Obverse Design

The center of the challenge coin has an inner circle with a plain rim around it. In the circle is an old Spanish Galleon sailing on a wavy sea. There is a curve in the foreground under the ship. The sky background is plain and smooth. Over the circle is a banner which reads "JUNGLE EXPERT". The background of the inside of the banner is plain and smooth.

Legend curving along the upper edge of the coin says "JUNGLE OPERATIONS TRAINING CENTER". Legend along the bottom edge of the coin says "FORT SHERMAN, PANAMA". Between the two legends on either side as dividers are raised oval dots. The background of the coin is plain and smooth. The coin has a smooth plain raised edge.

Reverse Design

The center of the medal has a scroll partially unrolled, with a rod through the rolled up portion at the top. The scroll is blank, and the name or information about the recipient can be engraved on it.

Along the upper edge of the coin is a banner which says "NO OBSTACLE TOO DIFFICULT" and has a plain background. Along the bottom edge of the coin is a banner which says "NO TASK TOO GREAT" and has a plain background. The background of the reverse is plain and smooth. The coin has a smooth plain raised edge.

Metal Tan-colored, metal unknown. Weight Unknown. Size and Shape Round, 41 mm in diameter.
Dates Issued Unknown.
Issuer Jungle Operations Training Center.
Mintage Unknown.
Rarity Common. Manufacturer Unknown. Source Plowman collection.
Varieties There is one variety with the same Jungle Operations Training Center obverse design and a TF 2-162 OREGON reverse. In addition there are several varieties of Jungle Operations Training Battalion challenge coins. The Battalion coin is slightly smaller and appears in silver colored metal and gold colored metal, with and without the word "HERO" in quotes on the scroll.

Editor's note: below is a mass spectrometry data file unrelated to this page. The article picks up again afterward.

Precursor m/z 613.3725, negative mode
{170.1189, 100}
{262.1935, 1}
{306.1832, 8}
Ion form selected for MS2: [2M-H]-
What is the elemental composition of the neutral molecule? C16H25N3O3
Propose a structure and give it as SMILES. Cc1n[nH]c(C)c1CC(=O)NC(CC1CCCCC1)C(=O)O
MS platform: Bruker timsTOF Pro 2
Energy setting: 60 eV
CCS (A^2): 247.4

Historical Note The Jungle Operations Training Center (JOTC) was founded in April 1951 when the Department of the Army assigned the U.S. Army Caribbean the mission of "keeping the art of jungle warfare alive in the Army." The JOTC was established on the Fort Sherman Military Reservation, and grew over time. At its peak the JOTC trained about 9,000 U.S. and Latin American soldiers each year in jungle survival techniques, land navigation, waterborne operations, and combat tactics. The JOTB participated in "Operation JUST CAUSE" as part of Task Force SHERMAN. The JOTB conducted successful security and defense missions of Fort Sherman and the Gatun Locks Complex; cleared and secured 27 towns and villages and 140 kilometers of coastline; conducted 19 separate air assault operations; conducted civil-military operations in 4 towns and villages; eliminated the threat from the "Hunter Platoons" south of the Rio Chagres and captured numerous enemy prisoners, weapons and large amounts of munitions and military equipment. For its contributions during "Operation JUST CAUSE", JOTB was awarded a battle streamer, the only TDA unit in the U.S. Army to receive this distinction. The last training class took place in March, 1999, and Fort Sherman was handed over to Panama in late 1999.